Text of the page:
About me

About me
🌿 I've been gardening ever since a child, when I spent time with my father in his vegetable garden. But my fascination with Echeverias started in the 1980's, when my father gave me a pot with five Echeverias, which turned out to be E. imbricata. At first I wasn't much interested in them and planted them in some obscure corner of the garden and completely forgot about them. How great was my surprise when, a couple of months later, I noticed that they had spread and made a beautiful display - I was hooked!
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Wednesday, 9 July 2014

Winterizing succulents


Every Autumn I get most of my succulents ready to come indoors by gradually decreasing the amount of water they receive and as it gets colder, when temperatures reach about 5℃, I bring them inside. Even though both the Crassula and Aeoniums in this pot can withstand a fair amount of cold, I’d hate to lose them, so rather safe than sorry!

Crassula imperialis (the spidery one on the left) prefer very porous soil, and it is preferable to drench them well and allow the soil to dry somewhat between waterings. They enjoy cool summer conditions, good light, and good air circulation. High heat in the summer, when they are dormant, will often cause lower leaves (those tiny little dots are leaves!) to drop. Crassula need winter warmth and will sit and sulk if kept damp and cold. Crassula is easily propagated by just breaking off a piece and sticking it into the soil and before long you will be rewarded by a lovely, spreading little plant.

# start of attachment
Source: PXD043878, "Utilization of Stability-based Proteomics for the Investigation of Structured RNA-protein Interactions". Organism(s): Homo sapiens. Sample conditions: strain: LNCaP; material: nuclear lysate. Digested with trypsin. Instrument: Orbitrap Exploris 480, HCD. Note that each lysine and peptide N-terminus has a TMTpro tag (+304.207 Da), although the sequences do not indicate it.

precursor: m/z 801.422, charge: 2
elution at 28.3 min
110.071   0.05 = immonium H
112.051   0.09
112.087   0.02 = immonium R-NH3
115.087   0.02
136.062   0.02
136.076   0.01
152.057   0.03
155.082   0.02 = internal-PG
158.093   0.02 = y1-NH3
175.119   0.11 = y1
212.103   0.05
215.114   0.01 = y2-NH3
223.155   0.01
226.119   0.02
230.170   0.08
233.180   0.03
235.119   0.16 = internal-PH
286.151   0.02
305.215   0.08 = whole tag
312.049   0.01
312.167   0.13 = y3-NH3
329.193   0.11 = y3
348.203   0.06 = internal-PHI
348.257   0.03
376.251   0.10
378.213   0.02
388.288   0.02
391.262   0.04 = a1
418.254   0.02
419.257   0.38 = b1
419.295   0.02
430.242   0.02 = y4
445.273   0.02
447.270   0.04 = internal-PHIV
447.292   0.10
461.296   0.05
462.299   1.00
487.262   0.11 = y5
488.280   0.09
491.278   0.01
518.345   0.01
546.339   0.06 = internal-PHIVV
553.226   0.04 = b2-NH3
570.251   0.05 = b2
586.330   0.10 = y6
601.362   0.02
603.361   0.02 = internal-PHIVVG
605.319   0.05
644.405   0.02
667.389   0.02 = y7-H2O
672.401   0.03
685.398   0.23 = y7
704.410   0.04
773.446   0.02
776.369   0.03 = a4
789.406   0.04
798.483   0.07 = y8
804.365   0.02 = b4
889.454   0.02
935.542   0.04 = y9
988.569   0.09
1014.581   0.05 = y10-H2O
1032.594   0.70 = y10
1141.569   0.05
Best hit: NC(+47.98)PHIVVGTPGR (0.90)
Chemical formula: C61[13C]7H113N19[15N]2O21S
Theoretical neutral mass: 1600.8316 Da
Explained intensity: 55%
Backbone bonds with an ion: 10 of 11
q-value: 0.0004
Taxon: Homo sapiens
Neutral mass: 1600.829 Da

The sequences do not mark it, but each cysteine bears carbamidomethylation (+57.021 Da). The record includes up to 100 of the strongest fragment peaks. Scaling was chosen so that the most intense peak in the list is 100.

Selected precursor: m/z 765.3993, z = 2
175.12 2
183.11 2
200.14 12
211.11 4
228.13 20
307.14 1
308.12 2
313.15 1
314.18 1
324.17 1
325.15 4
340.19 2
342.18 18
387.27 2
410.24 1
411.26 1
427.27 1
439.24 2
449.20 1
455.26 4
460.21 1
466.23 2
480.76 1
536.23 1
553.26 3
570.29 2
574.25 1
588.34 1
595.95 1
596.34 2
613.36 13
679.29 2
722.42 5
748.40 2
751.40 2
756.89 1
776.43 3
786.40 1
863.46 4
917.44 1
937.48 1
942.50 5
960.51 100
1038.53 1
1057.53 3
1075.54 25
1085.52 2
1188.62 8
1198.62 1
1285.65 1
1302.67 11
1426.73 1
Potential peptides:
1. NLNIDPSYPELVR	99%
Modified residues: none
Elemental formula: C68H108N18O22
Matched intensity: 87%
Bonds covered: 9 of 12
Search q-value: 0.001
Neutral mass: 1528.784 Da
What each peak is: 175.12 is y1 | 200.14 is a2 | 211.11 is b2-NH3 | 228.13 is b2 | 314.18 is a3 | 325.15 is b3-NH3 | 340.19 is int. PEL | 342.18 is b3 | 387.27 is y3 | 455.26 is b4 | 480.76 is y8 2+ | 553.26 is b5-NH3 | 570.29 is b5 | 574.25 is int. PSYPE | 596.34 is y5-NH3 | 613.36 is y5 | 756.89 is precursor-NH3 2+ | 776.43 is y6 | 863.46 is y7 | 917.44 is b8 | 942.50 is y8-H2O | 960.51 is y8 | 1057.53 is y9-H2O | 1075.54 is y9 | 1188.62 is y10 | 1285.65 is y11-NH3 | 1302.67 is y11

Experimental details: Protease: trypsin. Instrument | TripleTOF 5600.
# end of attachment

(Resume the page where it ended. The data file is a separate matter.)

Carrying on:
Aeonium (tree houseleek – (on the right) is a genus of about 35 species of succulent, subtropical plants of the family Crassulaceae. The name comes from the ancient Greek “aionos” (ageless). While most of them are native to the Canary Islands, some are found in Madeira, Morocco, and in East Africa (for example in the Semien Mountains of Ethiopia).

The rosette leaves are on a basal stem. Low-growing Aeonium species are A. tabuliforme and A. smithii; large species include A. arboreum, A. valverdense and A. holochrysum.
Aeonium are not frost-resistant. They are related to the genera Sempervivum, Aichryson and Monanthes, which is easy to see from their similar flower and inflorescences. Recently, the genus Greenovia has been placed within Aeonium.

 These Aeoniums in a pot spend the summer outside and then also come inside for the winter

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